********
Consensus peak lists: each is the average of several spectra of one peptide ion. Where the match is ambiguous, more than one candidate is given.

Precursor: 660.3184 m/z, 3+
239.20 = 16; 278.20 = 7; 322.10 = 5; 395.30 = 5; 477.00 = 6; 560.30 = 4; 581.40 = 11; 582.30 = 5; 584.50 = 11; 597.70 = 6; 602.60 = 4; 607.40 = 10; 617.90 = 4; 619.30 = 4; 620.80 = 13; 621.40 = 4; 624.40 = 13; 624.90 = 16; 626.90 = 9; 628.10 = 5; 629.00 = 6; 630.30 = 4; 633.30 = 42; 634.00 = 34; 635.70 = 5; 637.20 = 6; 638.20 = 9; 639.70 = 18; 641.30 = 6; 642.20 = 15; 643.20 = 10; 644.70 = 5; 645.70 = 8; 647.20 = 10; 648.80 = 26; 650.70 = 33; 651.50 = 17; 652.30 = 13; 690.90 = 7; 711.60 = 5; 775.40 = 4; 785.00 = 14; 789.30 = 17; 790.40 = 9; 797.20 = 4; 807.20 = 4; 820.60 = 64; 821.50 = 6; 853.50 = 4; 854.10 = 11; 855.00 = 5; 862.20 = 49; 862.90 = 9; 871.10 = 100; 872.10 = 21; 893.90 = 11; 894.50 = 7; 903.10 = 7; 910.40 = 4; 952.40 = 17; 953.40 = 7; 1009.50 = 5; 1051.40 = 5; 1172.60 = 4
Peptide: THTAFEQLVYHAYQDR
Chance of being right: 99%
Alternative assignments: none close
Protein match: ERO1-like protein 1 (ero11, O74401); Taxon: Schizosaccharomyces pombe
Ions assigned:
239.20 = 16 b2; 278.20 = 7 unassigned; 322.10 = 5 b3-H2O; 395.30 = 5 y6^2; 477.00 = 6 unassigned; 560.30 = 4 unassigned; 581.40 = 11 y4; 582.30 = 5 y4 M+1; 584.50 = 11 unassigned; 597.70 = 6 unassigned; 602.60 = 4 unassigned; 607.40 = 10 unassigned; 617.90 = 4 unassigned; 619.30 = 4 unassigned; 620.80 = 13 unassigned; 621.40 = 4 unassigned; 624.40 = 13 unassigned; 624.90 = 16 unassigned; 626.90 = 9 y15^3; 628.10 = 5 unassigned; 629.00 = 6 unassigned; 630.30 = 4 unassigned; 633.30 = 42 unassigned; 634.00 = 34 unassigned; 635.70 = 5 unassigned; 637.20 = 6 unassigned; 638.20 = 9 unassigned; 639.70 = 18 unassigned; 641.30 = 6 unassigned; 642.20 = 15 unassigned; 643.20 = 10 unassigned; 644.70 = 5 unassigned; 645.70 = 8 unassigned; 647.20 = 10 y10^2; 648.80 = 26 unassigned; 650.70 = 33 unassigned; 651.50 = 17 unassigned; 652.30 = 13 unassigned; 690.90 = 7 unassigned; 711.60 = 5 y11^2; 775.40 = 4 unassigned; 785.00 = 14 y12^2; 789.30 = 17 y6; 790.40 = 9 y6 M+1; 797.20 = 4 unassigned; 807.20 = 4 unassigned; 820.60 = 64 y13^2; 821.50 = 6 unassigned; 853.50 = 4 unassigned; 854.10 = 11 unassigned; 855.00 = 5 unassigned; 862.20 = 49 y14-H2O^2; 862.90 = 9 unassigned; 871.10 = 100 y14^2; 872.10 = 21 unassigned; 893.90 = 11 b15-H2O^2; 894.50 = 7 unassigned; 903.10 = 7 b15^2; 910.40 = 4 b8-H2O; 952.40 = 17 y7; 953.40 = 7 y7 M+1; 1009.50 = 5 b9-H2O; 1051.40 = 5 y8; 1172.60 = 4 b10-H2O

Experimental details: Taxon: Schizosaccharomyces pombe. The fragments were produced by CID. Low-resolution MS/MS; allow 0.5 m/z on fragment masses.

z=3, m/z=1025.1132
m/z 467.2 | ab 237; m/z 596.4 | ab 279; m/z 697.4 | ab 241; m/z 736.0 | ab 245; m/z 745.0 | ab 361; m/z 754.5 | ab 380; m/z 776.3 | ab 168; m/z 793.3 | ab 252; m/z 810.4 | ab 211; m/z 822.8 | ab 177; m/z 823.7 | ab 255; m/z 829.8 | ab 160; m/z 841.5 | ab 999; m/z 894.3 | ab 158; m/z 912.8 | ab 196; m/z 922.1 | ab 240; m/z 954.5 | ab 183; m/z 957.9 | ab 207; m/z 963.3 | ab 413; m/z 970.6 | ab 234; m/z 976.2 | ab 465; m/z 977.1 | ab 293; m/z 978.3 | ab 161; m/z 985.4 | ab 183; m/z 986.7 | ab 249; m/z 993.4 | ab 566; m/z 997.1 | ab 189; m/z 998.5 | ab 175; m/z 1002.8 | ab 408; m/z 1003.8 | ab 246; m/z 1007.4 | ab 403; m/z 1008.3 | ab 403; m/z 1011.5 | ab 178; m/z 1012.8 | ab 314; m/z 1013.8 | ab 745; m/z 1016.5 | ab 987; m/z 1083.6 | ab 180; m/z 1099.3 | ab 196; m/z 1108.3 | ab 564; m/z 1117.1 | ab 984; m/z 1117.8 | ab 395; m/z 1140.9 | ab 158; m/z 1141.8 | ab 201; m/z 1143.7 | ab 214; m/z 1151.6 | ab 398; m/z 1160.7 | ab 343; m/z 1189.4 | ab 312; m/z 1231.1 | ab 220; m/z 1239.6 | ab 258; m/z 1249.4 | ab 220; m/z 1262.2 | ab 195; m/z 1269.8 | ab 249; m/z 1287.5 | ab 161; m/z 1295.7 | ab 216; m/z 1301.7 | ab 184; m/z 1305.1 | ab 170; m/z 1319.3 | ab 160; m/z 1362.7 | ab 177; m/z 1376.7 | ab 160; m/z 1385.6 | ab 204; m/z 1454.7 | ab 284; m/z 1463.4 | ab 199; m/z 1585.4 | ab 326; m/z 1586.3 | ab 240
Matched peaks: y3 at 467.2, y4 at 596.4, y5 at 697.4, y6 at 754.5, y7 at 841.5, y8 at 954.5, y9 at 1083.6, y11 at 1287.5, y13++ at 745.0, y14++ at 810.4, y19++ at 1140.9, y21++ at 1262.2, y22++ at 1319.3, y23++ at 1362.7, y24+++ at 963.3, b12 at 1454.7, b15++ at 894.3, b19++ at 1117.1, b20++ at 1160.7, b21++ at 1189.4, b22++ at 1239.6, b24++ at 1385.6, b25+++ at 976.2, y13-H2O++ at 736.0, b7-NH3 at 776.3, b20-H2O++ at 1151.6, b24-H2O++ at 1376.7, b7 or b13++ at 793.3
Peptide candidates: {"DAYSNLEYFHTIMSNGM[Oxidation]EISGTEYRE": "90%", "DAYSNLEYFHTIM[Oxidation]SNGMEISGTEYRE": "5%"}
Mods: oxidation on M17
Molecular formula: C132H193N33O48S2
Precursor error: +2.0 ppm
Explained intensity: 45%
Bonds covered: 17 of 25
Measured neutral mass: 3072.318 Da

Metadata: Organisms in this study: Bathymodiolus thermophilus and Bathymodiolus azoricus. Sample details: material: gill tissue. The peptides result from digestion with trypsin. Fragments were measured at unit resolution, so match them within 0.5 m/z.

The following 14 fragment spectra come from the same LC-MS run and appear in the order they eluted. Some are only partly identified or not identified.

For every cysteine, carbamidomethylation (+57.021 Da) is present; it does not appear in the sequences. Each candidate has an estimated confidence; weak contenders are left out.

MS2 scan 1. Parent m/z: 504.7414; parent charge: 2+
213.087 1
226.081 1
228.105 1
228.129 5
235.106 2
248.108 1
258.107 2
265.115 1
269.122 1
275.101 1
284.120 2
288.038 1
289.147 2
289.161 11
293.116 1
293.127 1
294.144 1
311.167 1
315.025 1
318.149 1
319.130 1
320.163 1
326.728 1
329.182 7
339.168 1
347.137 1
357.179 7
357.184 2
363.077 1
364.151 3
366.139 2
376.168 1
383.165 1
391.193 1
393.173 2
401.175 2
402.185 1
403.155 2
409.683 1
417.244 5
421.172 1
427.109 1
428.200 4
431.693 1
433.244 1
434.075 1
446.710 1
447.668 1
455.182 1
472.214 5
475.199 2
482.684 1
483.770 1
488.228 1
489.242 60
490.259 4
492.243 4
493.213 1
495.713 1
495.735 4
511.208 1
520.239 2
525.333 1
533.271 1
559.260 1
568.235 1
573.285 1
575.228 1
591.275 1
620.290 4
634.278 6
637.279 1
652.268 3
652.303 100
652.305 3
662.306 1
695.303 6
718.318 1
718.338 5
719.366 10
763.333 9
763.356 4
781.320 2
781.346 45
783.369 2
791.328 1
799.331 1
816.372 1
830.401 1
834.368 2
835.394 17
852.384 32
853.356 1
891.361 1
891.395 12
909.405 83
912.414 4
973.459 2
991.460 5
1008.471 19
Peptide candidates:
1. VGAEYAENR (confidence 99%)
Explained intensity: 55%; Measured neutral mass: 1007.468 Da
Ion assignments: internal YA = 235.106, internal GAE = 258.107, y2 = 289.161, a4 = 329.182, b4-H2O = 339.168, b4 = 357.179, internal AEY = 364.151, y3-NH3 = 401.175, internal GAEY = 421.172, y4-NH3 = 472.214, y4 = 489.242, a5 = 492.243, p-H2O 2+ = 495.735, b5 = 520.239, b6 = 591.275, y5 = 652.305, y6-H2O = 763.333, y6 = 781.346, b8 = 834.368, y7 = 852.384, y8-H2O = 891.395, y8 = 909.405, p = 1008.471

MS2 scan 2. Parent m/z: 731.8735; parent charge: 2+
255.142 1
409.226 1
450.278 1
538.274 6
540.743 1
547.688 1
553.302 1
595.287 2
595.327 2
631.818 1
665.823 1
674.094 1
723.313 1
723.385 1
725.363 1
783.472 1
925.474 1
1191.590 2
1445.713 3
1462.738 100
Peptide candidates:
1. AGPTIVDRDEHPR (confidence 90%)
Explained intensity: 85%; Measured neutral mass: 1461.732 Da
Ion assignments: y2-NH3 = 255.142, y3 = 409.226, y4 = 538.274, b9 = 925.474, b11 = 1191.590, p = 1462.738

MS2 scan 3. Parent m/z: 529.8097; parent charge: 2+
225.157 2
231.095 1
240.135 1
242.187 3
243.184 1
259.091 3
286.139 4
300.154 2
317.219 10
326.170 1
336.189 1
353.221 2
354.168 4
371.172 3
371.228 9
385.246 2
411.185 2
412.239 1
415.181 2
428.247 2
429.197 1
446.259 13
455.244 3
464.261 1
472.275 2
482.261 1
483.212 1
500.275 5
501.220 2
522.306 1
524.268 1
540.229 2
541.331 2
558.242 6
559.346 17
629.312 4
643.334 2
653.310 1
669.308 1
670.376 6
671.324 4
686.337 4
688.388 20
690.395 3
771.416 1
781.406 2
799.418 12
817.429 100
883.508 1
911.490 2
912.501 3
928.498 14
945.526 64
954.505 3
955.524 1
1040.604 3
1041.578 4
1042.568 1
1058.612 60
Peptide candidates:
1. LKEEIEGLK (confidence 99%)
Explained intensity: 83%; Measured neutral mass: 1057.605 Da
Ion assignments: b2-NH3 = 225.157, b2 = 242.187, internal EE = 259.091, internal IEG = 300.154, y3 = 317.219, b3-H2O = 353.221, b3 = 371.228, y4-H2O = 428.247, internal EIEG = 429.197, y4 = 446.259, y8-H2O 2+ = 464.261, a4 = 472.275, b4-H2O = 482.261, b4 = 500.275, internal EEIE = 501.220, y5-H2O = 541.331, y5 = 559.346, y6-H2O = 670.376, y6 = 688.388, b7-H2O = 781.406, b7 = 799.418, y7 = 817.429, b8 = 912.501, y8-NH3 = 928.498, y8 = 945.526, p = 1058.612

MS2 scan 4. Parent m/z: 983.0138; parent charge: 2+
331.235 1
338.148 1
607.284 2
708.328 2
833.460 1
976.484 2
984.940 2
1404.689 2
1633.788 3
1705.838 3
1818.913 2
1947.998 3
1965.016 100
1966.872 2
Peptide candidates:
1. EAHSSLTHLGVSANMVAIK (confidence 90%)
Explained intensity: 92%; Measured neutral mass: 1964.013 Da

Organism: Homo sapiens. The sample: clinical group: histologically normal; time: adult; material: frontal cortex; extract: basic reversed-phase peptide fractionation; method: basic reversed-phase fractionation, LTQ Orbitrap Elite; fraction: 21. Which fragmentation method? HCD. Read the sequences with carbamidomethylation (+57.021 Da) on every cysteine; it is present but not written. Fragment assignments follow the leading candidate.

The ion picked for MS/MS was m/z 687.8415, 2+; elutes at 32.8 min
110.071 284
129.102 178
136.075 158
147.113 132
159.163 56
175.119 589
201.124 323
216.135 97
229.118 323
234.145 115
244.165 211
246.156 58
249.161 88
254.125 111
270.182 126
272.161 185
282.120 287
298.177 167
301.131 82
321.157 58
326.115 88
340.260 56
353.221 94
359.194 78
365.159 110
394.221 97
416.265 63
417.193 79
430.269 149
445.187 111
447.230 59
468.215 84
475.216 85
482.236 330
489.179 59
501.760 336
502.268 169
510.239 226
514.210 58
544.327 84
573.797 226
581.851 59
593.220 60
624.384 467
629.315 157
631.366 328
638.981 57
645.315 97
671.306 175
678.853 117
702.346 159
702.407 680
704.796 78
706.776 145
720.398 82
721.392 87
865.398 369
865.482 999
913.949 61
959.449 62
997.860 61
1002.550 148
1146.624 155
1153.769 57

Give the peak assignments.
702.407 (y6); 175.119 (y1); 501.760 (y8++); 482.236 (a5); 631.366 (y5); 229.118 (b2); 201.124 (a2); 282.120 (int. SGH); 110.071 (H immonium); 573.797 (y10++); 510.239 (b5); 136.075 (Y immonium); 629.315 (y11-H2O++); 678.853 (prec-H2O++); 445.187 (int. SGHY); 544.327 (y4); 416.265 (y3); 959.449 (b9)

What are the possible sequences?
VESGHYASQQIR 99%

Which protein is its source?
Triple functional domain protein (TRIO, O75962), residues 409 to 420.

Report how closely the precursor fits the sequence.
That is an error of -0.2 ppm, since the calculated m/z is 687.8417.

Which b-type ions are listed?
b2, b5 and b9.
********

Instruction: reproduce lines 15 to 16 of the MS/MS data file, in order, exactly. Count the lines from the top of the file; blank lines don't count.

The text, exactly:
Mods: oxidation on M17
Molecular formula: C132H193N33O48S2